If that doesn’t frighten you, then I don’t know what can.

 

Episode 18: The Chameleon

Okay. A boy is murdered, mostly likely by a family member. A stranger shows up pretending to be that missing/murdered child, and is accepted into the family home as that child. At least one person in that home, if not more than one, plus the imposter, know it is all a farce. Imagine night after night after night of empty, false conversation and careful caginess, staring at each other. Plus, there was meth. Meth makes everything more frightening.

And think about the middle of the night. Being one of these people, unable to sleep, or awakening, and listening to the sounds of the house–knowing at least one person under that small roof isn’t safe, actually is a stranger. Absolutely chilling.

This episode reminded me of an article I posted to reddit, in /r/creepy:

Screen Shot 2015-10-09 at 10.01.42 PM

 

As it their wont, somebody from creepy eventually piped up with “that’s not creepy”, and I defended my stance so:

 

The implications are creepy: he had a child with a mystery. Started a home, raised a family, shared his most private moments with a stranger.

Just think about that, your daily shared intimacies with your family. Every little private thing about you…shared with someone who is not who you think they are…and you will never know who they were.

This entry is interrupted for a performance of the oogie dance.

 

Okay, recommendations to continue the Dollopween creepy family creepfest:

There’s Something Wrong with Aunt Diane (documentary): I will discuss this one under separate cover, because I don’t want to spoil it. It might actually make an interesting Dollop? I would really like to hear from Rubes that have seen it and/or know about the case, because every time I think about it, I feel…odd.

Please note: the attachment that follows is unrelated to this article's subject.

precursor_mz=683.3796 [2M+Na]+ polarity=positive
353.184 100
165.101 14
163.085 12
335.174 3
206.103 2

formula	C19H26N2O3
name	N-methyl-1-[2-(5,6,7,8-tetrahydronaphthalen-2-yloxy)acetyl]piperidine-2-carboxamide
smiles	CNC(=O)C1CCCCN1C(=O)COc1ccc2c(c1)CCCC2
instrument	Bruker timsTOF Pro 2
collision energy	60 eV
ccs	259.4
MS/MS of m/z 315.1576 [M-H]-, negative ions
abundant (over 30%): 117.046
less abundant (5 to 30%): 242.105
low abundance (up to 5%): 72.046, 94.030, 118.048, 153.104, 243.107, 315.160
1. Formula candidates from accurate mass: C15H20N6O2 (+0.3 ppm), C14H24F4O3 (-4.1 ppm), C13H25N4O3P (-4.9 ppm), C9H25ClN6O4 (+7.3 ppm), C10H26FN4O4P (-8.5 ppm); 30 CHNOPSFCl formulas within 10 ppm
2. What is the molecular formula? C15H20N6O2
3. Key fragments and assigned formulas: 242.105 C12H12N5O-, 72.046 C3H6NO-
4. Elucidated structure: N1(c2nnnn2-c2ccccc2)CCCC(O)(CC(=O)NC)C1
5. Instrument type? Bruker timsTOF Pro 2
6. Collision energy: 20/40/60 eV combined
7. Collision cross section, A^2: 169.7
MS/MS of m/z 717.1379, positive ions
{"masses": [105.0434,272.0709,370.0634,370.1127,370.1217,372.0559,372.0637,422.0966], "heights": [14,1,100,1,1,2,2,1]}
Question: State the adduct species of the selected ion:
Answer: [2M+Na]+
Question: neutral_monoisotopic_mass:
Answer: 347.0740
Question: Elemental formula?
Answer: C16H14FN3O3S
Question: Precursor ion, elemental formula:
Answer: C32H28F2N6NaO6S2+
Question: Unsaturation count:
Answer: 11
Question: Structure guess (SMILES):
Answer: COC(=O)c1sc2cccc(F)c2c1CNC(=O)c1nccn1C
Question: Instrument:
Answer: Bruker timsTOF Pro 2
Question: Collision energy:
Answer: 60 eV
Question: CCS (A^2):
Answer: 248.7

My Sweet Audrina * V. C. Andrews (novel): Most messed-up family EVAR. Most messed-up problem-solving from a family EVAR.

Don’t let anyone spoil this one for you. V. C. Andrews knew how to bring the Fucked Up Family mojo.

and so did my darling Shirley Jackson: We Have Always Lived in the Castle. I highly recommend this one on audio, because Bernadette Dunne slays it.

finally, for nonfiction: so many to choose from, but Ann Rule’s If You Really Loved Me, about the incestuous, boundary-devouring, David Brown family is a good start. Or…to dive right in to the sludge, you cannot get creepier than the no-boundary family of Fred and Rose West, in a new book by Jack Smith.

 

Now, nothing in this entry seem familiar? Thank your lucky stars, and send a family member a nice email or Facebook message.

Happy Dollopween.

 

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Digiprove sealCopyright secured by Digiprove © 2016 Carla Hufstedler

About Carla

This Bluestocking bookworm is your friendly Dollop web-wrangler and digital library curator. In other words, pay no attention to that woman behind the curtain.
I’m just here to John Nash all this stuff together. It’s all about connections. IT’S ALL CONNECTED.
I live atop a mountain, geographically isolated for the protection of others. Yes, an American mountain.